Acino Spins Off Embattled Russian Division into New Company Alcea

As war rages in Ukraine and tensions between Russia and the West escalate, Swiss pharmaceutical giant Acino International has made the strategic decision to spin-off its Russian division Acino Rus into a separate independent entity called Alcea.

Acino had expanded in Russia since 2015, achieving double-digit growth in recent years largely driven by sales of women’s health products. However, the Ukraine conflict created economic and reputational pressures on these operations.

Industry experts speculate Acino moved to insulate itself from further risks by extracting the Russian unit. While potentially helping Acino limit damage, this divestment comes at a turbulent time for Russian subsidiaries of Western companies.

It is noteworthy that Acino’s Swiss headquarters has remained silent on the matter of the separation. Current information about this spinoff appears to be exclusively disseminated by Alcea. This raises questions: Is Acino deliberately avoiding attention to the specifics of the entity’s spinoff, or is this simply a matter of local Russian corporate rebranding?

Who now owns Alcea?

According to open source Russian registries, Acino International (Swiss) just recently changed the ownership of their local Russian entity Acino Rus. On 19 October 2023, the shares were transferred to 2 entities registered in the UAE.

The shareholders seem to be interconnected UAE companies, as indicated by their similar names.

The legal name of the Russian company remains Acino Rus and has not yet changed to Alcea. This is likely due to the complexities of re-registering names on pharmaceutical licenses and regulatory documents. It’s possible that they may choose not to officially change the name, but rather use the Alcea brand for public activities.

The new owners of ACINO RUS LLC are:




From what date

SALUS RESTRICTED LTD (United Arab Emirates)


350 million rubles


SALUS 2 RESTRICTED LTD (United Arab Emirates)


10 rub.


Acino overall is owned by ADQ, a state owned investment company from Abu Dhabi, capital of the United Arab Emirates (UAE).  It’s probable that ADQ, based in the UAE, owns the shares of Salus Restricted, and by extension, Acino Rus / Alcea. This suggests that ownership of Acino’s Russian business has remained within the Acino group, simply transitioning between internal corporate divisions.

Alcea Trademark evolution?

The selection of the new name, Alcea, might have been inspired by its association with nature, as Alcea is a type of plant. Further investigation reveals intriguing details.

On April 21, 2023, Acino Rus registered the trademark АЛЦЕЯФ, which closely resembles Alcea. This could indicate that АЛЦЕЯФ (Alceyaf) was their initial choice, suggesting that plans for the name change began at least by April.

No trademark appears to have been registered for Alcea, likely due to its generic nature, although it might be possible to trademark its associated imagery.

Drivers Behind Russia Spin-Off

It appears likely Acino pursued shedding its Russian arm to stem current losses and protect the broader business amid conflict-related sanctions and partner wariness regarding dealings with any Russian entity.

The spin-off hands these problems to Alcea while allowing Acino to save its overall interests across more vital markets for future revenue and growth potential.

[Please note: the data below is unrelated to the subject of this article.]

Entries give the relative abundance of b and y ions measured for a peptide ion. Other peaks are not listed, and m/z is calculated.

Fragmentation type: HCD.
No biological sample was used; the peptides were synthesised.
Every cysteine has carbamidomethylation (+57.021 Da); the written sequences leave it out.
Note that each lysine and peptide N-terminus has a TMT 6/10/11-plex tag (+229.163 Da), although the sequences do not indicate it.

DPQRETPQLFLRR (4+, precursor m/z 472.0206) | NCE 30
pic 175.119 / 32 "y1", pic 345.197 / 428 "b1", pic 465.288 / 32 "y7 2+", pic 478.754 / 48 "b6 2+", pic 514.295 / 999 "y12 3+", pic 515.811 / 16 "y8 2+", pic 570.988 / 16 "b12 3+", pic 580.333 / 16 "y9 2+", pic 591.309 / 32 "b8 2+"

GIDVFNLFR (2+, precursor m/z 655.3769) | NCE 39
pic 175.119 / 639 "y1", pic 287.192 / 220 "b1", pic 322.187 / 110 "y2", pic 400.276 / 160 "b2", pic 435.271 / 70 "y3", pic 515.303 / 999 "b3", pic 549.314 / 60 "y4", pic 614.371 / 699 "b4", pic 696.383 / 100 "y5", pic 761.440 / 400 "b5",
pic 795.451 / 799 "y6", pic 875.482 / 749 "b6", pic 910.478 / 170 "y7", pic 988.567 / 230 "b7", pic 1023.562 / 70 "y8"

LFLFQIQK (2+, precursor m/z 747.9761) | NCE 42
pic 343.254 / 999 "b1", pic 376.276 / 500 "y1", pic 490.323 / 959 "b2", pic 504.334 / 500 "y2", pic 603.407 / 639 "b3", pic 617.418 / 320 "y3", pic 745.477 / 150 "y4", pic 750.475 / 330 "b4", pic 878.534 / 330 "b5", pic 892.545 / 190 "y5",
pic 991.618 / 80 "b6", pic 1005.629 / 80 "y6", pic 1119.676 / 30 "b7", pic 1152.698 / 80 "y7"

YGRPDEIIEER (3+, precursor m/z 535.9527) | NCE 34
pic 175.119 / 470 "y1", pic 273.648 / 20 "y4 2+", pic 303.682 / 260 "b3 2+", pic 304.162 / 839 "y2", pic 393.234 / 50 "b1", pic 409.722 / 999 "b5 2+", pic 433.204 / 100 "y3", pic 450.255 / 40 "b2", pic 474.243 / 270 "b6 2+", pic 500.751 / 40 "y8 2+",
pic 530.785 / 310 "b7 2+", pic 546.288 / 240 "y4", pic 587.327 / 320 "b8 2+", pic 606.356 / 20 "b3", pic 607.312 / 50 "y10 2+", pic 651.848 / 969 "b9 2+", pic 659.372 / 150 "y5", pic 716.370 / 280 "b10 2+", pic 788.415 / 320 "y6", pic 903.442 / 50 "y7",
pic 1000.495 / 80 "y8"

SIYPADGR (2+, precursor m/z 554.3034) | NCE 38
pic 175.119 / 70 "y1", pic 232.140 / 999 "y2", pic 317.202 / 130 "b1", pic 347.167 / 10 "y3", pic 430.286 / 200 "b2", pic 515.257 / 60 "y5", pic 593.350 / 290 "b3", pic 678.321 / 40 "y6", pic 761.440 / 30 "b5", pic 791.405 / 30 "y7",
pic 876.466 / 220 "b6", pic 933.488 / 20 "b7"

Russia represented a major opportunity for Acino which it invested significantly over the past decade to harness. Alcea General Director Denis Glyadyaev asserted: “As an independent company, we will continue to implement the existing growth strategy [in Russia].”

Yet realizing this growth now relies entirely on Alcea navigating an extremely difficult domestic environment.

Alcea: Challenges and Outlook

As the new custodian of Acino’s full former Russian product portfolio and localization infrastructure, Alcea inherits considerable assets.

Alcea must balance production realities and imported input shortages resulting from sanctions. Careful stewardship is crucial to maintain existing distribution scale and quality control amid tense geopolitical circumstances.

Nonetheless, Alcea starts off in a strong women’s health market position built through Acino’s prior strategic investments. “We have the expertise…to strengthen our position as an independent player,” Glyadyaev stated.

If the company succeeds on its localization goals and leverages clinical research relationships, over time, Alcea could potentially emerge even more stronger domestically.

Though the road ahead stays filled with uncertainty.

Conclusion: A Pivotal Moment

The shedding of its Russian subsidiary Acino Rus into spun-off entity Alcea allows Acino to remove a complex strategic problem as well as stem losses from this former growth engine.

Yet it simultaneously leaves investments and past progress in Russian hands as Alcea faces immense volatility while trying to steward wider public health needs.

What Acino has actually done and plans for Russia is a continuing story. Did Acino really “leave” the Russian pharmaceutical market, or just shift their business to a related company?

About the Author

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William Wickham

is a pharmaceutical industry veteran with over 25 years of leadership experience across distribution, marketing, and regulatory affairs. As CEO of Delta Medical, he has driven international expansion into Ukraine, Russia and Eurasia. Wickham also serves as Managing Director of Social Marketing Initiatives, utilizing digital strategies to enhance brand presence. His expertise in regulatory compliance and dossier submissions is leveraged as Scientific Advisor at Maxima Health Research CRO. Wickham's insights from key roles at major pharmaceutical companies make him an authority on the industry landscape.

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